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April 20, 2018 | What is Revealed by an Honest Appraisal of Pipeline Safety

Stewart Muir is founder and executive director of the Resource Works Society, a Vancouver-based group open to participation by British Columbians from all walks of life who are concerned about their future economic opportunities. He is an author, journalist and historian with experience on three continents including a financial editor of The Vancouver Sun responsible for mining and markets coverage. Since Resource Works was established in 2014, the group has gained international recognition for its practical approach to the public challenges of responsible natural resource development and use.

To hear some tell it, pipelines are an inherently unsafe way to move crude oil because they will (so the story goes) inevitably spring a leak.

With Kinder Morgan halting all non-essential spending on its Trans Mountain Expansion Project until some public issues are sorted out, let’s take a look at whether there really have been big problems with spills along the pipeline route.

Since commencing shipments in 1953, Kinder Morgan has moved just shy of 1 billion cubic meters of crude oil and refined products from Alberta to its Burnaby terminal.

That’s the equivalent of roughly 6.3 billion barrels of oil.

The estimate of 1 billion cubic meters is based on the following numbers:

  • The original line was commissioned in 1953 and had an initial capacity of 41,000 m3/day of oil (1 m3 = 1000 liters or 6.29 barrels).
  • The line was upgraded in 2008 and its capacity increased to 48,000 m3/day, which equates to roughly 457 train cars filled to capacity, creating a train 8.1 km long.
  • It has operated every day.

That’s the volume side of the equation. If we want to understand the safety risk, we’ll have to plug in the actual number and size of spills that have occurred.

Over the history of the pipeline, there have been 81 recorded spills. (Although many spills were far below the reporting threshold, they were reported anyway.)  Of these 81 spills:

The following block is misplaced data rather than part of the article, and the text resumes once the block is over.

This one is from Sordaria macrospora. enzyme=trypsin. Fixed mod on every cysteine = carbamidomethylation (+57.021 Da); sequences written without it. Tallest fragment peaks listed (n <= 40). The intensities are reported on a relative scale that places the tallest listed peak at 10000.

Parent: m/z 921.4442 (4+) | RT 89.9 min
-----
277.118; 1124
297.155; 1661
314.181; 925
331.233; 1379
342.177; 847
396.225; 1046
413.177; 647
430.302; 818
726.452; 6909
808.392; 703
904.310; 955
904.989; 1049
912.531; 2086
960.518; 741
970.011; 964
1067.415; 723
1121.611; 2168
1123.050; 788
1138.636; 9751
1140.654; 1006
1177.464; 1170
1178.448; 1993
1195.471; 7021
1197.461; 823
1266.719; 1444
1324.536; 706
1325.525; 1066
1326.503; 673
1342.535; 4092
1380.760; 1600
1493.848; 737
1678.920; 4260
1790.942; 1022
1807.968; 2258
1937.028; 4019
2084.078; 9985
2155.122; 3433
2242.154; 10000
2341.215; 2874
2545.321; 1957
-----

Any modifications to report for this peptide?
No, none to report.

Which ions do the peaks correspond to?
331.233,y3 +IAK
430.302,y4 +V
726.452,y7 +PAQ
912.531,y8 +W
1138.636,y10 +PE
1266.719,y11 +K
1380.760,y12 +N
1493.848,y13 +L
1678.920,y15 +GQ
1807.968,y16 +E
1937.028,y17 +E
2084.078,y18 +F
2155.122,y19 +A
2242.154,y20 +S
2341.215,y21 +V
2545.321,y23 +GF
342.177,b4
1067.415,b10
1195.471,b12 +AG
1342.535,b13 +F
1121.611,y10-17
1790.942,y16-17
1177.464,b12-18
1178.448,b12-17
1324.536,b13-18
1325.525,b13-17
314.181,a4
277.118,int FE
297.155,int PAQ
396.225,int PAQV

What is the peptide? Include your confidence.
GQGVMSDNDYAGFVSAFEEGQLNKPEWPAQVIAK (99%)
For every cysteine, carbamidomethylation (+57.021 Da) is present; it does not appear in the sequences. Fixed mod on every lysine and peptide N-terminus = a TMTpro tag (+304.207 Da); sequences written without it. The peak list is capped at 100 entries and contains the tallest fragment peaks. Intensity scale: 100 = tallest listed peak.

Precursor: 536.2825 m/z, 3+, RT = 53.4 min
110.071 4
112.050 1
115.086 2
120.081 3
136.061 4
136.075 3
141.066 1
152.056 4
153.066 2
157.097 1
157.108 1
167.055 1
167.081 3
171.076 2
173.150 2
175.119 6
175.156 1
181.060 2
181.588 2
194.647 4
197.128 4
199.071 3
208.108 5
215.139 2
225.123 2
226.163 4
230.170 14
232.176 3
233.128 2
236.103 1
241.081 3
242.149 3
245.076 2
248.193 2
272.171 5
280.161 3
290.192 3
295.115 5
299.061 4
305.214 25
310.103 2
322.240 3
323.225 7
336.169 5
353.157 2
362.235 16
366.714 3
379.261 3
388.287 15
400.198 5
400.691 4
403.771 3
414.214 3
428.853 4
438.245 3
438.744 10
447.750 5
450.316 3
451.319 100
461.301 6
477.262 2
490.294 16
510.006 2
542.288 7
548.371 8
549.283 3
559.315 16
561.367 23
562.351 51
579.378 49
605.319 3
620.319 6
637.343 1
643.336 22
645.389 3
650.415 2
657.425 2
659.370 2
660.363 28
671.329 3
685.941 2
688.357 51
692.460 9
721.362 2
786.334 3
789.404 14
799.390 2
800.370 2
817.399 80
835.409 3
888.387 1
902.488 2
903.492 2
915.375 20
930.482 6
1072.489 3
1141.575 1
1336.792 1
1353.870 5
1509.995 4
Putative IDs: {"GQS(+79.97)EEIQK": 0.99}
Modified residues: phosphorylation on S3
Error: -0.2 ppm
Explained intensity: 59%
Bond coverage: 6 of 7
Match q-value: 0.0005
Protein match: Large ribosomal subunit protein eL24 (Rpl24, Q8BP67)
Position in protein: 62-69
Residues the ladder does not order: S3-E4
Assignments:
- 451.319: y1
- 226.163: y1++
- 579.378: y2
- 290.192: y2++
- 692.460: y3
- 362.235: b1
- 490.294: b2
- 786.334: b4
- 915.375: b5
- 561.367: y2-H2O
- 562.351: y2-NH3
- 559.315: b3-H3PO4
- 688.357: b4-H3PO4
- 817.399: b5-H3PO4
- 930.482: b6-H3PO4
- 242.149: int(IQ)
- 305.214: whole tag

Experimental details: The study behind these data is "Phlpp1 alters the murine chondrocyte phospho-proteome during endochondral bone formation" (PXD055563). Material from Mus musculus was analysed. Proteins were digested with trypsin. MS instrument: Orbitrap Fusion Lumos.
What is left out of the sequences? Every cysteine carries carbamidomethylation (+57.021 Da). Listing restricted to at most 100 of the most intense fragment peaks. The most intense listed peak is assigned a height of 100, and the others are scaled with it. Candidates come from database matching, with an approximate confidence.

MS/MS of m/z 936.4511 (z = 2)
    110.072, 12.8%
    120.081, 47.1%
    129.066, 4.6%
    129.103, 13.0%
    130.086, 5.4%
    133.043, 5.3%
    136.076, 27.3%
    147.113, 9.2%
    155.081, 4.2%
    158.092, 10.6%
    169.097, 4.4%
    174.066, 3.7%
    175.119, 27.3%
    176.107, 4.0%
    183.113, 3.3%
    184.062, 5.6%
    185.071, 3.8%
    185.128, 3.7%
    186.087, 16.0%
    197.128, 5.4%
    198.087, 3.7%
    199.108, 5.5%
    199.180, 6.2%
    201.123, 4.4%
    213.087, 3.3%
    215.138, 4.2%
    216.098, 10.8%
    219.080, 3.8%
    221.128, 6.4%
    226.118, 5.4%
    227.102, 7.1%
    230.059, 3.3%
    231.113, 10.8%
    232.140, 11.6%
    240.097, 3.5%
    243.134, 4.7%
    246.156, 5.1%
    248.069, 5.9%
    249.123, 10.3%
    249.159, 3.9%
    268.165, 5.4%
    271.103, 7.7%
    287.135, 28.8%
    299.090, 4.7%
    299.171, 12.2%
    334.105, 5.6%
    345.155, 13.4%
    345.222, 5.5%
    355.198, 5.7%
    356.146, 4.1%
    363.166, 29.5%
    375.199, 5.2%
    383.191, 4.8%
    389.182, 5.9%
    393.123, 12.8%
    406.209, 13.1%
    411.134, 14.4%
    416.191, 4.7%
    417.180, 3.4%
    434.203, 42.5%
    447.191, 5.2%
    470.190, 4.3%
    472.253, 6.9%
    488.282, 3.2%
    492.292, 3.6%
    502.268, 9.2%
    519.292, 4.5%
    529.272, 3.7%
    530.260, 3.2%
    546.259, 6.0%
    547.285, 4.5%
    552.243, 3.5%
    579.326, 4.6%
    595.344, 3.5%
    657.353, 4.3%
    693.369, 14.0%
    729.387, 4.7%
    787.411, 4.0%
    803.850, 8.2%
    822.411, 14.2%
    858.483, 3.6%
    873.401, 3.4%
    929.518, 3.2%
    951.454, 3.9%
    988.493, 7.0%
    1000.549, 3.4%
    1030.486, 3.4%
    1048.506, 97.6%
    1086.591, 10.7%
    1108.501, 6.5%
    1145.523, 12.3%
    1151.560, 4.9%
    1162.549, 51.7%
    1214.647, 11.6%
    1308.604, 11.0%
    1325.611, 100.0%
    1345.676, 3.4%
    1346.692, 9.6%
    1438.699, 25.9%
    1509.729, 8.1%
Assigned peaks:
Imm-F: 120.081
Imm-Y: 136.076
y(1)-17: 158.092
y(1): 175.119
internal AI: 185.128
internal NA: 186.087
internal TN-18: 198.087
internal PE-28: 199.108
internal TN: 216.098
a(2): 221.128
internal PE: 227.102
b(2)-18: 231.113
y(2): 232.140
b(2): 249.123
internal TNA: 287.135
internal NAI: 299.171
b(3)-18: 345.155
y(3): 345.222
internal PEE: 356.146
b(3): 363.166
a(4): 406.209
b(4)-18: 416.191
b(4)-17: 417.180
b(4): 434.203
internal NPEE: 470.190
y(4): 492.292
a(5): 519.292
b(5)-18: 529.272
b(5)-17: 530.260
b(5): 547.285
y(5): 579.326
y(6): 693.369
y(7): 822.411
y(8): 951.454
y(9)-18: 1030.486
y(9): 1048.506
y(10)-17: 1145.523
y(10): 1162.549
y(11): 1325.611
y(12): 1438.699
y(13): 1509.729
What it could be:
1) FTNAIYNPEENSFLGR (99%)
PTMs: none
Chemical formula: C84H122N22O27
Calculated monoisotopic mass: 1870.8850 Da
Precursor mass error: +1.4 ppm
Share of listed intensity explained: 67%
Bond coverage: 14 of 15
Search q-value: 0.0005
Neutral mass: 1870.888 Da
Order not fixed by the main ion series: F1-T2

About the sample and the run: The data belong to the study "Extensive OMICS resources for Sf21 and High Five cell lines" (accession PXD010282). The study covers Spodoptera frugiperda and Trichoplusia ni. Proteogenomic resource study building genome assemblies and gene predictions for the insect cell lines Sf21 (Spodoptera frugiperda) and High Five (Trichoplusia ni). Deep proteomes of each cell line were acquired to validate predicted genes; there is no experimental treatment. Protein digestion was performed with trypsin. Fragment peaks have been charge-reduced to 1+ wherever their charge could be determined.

• Three were water spills
  • The eight smallest spills had a total combined volume of less than one cubic metre
  • Almost 65% of the spill volume was contained within a terminal where spill containment procedures and systems are rigorously maintained.
  • The worst pipeline spill in the last 15 years was caused by a careless road equipment operator who struck the line in 2007, releasing nearly 240 cubic metres.

It’s also worth pointing out that since the Westridge Marine Terminal began shipping oil to foreign markets in 1953, not a single spill has been reported in the coastal waters of British Columbia.

Run those numbers and what emerges is the figure of 99.999356%, representing the rate of safe delivery of petroleum through the pipeline.* Whenever a number is put up in the treacherous pipeline debates, you can be sure someone will come forward to seek its weakness. But this number stands for itself as a proof point of environmental performance.

There is no defence for a lax approach to protection. When a verified actual performance record shows how low the risk is, the public deserves to know about it.

In this case, using the latest design, regulation and technology, it is reasonable to expect that future performance will be even better than the past. Human error accounts for most spill events. Just as areas like airline safety and public health have been aggressively improved over time by active management of identified problems, so too will energy transportation continue to improve.

*Resource Works thanks Darren Vodden, an optimization technician based in Whitecourt, AB, for this calculation. He estimates it may carry a margin of error of around 2 per cent, and as a percentage value would be accurate to +/- 0.00001288%.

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April 20th, 2018

Posted In: Resource Works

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